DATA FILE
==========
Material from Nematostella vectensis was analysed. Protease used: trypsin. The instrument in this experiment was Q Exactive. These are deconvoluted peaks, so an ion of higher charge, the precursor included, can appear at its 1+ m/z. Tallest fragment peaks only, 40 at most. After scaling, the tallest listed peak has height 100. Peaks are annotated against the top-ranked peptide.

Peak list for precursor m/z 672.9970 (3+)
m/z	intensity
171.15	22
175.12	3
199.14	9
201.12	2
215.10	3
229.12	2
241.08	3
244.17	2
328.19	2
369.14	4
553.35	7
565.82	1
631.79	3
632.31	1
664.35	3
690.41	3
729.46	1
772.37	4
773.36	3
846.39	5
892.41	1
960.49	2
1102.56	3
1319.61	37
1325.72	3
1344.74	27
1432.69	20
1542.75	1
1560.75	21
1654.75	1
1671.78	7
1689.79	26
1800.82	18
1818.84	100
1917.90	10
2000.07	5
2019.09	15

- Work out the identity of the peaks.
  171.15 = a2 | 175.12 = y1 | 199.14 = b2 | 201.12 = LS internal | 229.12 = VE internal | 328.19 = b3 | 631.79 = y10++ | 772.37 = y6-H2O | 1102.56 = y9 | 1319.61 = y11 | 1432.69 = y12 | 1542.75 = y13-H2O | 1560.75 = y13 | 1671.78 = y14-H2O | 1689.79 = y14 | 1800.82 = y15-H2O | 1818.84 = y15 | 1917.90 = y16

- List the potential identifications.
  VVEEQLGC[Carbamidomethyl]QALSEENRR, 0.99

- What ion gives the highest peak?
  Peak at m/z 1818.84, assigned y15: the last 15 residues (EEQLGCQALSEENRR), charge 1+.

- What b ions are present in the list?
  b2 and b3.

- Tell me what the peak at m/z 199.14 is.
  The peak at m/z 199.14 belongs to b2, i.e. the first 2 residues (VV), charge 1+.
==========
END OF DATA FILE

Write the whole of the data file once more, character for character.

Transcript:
Material from Nematostella vectensis was analysed. Protease used: trypsin. The instrument in this experiment was Q Exactive. These are deconvoluted peaks, so an ion of higher charge, the precursor included, can appear at its 1+ m/z. Tallest fragment peaks only, 40 at most. After scaling, the tallest listed peak has height 100. Peaks are annotated against the top-ranked peptide.

Peak list for precursor m/z 672.9970 (3+)
m/z	intensity
171.15	22
175.12	3
199.14	9
201.12	2
215.10	3
229.12	2
241.08	3
244.17	2
328.19	2
369.14	4
553.35	7
565.82	1
631.79	3
632.31	1
664.35	3
690.41	3
729.46	1
772.37	4
773.36	3
846.39	5
892.41	1
960.49	2
1102.56	3
1319.61	37
1325.72	3
1344.74	27
1432.69	20
1542.75	1
1560.75	21
1654.75	1
1671.78	7
1689.79	26
1800.82	18
1818.84	100
1917.90	10
2000.07	5
2019.09	15

- Work out the identity of the peaks.
  171.15 = a2 | 175.12 = y1 | 199.14 = b2 | 201.12 = LS internal | 229.12 = VE internal | 328.19 = b3 | 631.79 = y10++ | 772.37 = y6-H2O | 1102.56 = y9 | 1319.61 = y11 | 1432.69 = y12 | 1542.75 = y13-H2O | 1560.75 = y13 | 1671.78 = y14-H2O | 1689.79 = y14 | 1800.82 = y15-H2O | 1818.84 = y15 | 1917.90 = y16

- List the potential identifications.
  VVEEQLGC[Carbamidomethyl]QALSEENRR, 0.99

- What ion gives the highest peak?
  Peak at m/z 1818.84, assigned y15: the last 15 residues (EEQLGCQALSEENRR), charge 1+.

- What b ions are present in the list?
  b2 and b3.

- Tell me what the peak at m/z 199.14 is.
  The peak at m/z 199.14 belongs to b2, i.e. the first 2 residues (VV), charge 1+.